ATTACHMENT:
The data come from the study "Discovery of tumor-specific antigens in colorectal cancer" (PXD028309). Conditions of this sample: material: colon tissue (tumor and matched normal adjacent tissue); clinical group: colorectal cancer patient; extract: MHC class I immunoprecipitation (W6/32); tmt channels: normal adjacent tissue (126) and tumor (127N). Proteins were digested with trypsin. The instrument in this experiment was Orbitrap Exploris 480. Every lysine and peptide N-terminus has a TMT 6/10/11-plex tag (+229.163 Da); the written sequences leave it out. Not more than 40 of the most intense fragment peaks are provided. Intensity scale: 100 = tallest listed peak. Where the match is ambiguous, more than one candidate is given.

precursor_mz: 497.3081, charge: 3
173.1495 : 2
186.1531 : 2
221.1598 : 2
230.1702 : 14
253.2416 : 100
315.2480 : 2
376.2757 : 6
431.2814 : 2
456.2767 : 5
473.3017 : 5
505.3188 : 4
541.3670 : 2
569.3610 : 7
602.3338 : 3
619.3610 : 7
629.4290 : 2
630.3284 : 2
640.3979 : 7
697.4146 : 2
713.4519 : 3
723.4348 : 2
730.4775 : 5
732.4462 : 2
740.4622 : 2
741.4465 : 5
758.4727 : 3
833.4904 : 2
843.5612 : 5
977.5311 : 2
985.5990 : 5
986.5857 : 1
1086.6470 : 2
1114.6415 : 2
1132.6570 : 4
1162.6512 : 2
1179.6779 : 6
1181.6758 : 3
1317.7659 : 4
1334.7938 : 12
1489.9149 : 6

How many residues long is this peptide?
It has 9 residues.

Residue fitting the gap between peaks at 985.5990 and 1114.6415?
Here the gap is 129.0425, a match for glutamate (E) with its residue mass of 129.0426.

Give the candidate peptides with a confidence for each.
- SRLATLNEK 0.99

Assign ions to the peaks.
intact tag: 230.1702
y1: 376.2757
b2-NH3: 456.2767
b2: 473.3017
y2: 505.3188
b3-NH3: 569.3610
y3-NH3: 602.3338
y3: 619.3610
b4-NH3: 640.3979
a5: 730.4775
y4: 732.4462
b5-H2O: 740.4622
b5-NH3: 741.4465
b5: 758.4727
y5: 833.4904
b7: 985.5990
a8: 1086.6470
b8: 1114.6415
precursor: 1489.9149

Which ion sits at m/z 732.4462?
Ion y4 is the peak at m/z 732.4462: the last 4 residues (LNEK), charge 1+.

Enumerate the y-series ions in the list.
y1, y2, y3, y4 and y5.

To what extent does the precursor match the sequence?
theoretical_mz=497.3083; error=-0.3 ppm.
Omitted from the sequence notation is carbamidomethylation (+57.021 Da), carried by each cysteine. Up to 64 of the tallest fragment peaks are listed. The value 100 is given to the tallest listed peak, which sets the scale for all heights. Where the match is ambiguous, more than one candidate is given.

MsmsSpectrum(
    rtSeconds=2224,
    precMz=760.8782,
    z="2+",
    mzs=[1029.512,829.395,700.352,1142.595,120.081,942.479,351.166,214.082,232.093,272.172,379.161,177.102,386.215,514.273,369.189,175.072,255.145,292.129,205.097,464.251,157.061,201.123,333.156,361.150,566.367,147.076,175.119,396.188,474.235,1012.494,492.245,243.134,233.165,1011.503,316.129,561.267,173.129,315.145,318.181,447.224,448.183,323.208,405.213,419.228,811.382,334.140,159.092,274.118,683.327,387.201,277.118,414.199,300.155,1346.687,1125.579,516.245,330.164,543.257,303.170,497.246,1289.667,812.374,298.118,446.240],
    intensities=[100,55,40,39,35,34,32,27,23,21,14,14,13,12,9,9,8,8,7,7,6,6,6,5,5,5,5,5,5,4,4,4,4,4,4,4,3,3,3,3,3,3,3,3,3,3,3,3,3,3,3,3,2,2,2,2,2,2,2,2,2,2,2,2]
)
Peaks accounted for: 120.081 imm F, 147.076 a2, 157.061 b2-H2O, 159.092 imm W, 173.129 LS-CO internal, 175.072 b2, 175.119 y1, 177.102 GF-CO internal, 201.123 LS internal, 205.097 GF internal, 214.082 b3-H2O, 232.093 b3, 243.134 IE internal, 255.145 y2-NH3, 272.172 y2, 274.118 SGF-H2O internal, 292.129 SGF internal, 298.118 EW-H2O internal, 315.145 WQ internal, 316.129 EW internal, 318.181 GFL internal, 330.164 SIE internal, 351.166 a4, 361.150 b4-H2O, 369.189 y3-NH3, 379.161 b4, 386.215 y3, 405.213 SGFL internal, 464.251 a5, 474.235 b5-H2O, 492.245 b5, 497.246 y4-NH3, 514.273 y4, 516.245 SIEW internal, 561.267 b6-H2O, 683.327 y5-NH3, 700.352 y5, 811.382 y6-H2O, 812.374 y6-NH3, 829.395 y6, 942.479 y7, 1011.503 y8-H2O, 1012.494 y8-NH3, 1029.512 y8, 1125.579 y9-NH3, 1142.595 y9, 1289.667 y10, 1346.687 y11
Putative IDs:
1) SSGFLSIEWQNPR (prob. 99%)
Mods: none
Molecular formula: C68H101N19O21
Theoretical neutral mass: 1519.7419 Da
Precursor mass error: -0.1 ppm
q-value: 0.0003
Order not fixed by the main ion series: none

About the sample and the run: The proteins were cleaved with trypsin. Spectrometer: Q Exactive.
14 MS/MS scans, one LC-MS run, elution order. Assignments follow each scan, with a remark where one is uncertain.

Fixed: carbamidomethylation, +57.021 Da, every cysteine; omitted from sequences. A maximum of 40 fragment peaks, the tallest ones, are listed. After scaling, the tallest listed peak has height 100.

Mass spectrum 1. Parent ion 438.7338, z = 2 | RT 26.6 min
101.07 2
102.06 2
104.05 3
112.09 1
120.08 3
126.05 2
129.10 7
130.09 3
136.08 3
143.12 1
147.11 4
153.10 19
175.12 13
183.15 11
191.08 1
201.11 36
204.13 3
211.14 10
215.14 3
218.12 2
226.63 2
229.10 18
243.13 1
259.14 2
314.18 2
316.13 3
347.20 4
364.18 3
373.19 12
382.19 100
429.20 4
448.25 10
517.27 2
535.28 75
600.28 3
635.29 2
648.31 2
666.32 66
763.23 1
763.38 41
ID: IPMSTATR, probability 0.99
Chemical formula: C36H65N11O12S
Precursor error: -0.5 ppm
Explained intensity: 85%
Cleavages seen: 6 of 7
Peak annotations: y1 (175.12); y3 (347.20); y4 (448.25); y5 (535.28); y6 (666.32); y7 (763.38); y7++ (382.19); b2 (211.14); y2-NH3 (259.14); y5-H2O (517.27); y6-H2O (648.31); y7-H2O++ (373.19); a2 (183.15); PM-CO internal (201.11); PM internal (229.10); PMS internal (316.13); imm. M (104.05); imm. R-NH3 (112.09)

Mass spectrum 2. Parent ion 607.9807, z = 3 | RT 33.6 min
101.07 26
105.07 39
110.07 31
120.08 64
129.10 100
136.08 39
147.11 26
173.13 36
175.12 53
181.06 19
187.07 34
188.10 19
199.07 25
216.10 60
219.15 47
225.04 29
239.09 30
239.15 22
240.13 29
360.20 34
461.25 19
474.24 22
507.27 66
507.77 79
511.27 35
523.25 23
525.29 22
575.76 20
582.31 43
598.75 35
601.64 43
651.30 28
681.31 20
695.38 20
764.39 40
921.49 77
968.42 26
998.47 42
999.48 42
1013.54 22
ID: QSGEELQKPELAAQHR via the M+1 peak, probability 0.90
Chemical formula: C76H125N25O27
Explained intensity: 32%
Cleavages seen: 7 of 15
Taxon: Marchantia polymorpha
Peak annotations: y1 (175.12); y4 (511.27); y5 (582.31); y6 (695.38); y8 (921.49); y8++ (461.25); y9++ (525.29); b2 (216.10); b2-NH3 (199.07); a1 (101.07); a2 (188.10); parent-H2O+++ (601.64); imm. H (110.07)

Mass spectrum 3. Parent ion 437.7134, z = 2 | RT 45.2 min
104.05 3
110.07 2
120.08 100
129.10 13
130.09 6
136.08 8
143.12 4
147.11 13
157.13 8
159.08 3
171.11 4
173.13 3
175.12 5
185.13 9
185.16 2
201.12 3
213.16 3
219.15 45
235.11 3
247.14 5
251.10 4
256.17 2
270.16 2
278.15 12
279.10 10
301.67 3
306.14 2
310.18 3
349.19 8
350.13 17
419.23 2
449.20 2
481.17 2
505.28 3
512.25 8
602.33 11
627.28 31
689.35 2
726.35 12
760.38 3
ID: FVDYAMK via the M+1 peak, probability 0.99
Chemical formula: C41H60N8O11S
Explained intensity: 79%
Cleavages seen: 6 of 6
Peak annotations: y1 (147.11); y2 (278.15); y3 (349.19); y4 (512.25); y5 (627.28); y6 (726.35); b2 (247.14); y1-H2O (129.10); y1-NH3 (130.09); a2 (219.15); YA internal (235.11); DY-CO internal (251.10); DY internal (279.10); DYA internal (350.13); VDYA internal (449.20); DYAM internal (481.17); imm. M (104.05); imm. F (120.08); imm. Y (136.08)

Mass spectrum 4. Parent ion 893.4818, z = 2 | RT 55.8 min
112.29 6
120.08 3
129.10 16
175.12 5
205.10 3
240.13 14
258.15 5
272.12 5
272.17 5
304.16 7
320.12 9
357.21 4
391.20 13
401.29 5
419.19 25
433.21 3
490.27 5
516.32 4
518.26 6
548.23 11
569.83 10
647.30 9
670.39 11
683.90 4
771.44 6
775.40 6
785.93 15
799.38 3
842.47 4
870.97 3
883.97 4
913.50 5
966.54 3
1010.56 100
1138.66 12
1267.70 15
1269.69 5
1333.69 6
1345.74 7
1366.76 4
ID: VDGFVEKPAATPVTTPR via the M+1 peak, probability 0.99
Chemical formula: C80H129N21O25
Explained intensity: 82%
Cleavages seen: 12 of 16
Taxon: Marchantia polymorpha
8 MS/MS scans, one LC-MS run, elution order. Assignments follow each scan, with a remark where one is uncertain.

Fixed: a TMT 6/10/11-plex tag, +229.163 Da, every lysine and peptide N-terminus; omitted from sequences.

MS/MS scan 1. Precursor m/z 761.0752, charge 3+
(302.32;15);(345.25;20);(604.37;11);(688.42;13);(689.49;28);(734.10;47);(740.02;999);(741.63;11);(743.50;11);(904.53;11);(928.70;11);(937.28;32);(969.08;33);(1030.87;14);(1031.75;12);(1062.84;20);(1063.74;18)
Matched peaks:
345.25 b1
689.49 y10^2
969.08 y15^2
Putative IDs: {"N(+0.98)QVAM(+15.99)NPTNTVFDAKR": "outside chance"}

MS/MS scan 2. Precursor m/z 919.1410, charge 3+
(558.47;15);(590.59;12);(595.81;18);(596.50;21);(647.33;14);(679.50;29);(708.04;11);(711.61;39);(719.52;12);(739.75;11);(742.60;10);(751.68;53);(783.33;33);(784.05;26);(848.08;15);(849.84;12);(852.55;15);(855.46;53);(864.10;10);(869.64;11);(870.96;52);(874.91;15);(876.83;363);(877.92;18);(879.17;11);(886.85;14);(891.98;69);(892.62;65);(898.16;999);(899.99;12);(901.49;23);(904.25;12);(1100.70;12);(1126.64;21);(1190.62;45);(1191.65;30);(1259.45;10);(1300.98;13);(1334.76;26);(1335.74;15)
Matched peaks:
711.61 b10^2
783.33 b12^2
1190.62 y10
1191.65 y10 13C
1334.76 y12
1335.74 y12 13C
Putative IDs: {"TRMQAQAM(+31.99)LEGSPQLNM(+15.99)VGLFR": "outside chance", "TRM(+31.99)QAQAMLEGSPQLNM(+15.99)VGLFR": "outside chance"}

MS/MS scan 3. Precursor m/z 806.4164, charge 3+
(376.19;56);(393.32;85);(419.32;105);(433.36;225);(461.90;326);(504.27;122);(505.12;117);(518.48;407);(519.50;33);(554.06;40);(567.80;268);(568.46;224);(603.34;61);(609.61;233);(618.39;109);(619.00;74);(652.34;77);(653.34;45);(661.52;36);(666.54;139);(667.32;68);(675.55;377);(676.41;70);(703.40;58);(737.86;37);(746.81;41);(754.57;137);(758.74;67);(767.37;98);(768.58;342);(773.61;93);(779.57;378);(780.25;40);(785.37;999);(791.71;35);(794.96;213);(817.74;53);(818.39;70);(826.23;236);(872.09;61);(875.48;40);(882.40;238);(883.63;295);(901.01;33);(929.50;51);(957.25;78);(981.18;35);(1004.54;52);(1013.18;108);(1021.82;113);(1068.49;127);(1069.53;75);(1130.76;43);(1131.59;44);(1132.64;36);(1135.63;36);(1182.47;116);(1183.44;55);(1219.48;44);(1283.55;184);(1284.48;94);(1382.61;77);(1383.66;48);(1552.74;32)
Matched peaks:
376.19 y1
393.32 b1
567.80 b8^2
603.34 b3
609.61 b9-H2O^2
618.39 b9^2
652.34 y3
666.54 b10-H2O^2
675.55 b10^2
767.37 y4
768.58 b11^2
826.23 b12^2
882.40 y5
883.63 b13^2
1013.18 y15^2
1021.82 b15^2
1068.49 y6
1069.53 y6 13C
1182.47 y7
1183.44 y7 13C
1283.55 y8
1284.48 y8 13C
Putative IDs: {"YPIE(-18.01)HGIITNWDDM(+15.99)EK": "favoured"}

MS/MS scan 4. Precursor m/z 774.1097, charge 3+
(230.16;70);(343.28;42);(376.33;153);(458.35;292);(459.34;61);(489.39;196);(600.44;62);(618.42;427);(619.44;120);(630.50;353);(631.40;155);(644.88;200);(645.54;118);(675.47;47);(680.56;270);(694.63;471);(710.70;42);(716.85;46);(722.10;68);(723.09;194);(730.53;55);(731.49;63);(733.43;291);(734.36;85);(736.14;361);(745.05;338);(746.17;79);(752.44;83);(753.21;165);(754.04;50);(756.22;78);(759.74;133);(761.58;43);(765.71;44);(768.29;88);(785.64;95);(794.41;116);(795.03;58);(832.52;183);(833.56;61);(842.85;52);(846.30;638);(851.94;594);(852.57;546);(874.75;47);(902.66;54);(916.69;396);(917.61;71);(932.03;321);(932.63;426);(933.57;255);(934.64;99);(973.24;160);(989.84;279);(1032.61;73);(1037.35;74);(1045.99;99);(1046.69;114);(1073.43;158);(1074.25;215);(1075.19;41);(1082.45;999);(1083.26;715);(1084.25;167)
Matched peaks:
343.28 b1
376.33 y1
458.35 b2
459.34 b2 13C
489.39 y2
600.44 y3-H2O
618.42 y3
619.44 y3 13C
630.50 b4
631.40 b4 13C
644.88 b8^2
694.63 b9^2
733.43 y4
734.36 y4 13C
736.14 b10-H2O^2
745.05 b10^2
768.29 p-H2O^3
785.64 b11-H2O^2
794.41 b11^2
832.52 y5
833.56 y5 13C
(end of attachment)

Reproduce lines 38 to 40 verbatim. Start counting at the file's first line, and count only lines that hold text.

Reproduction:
1179.6779 : 6
1181.6758 : 3
1317.7659 : 4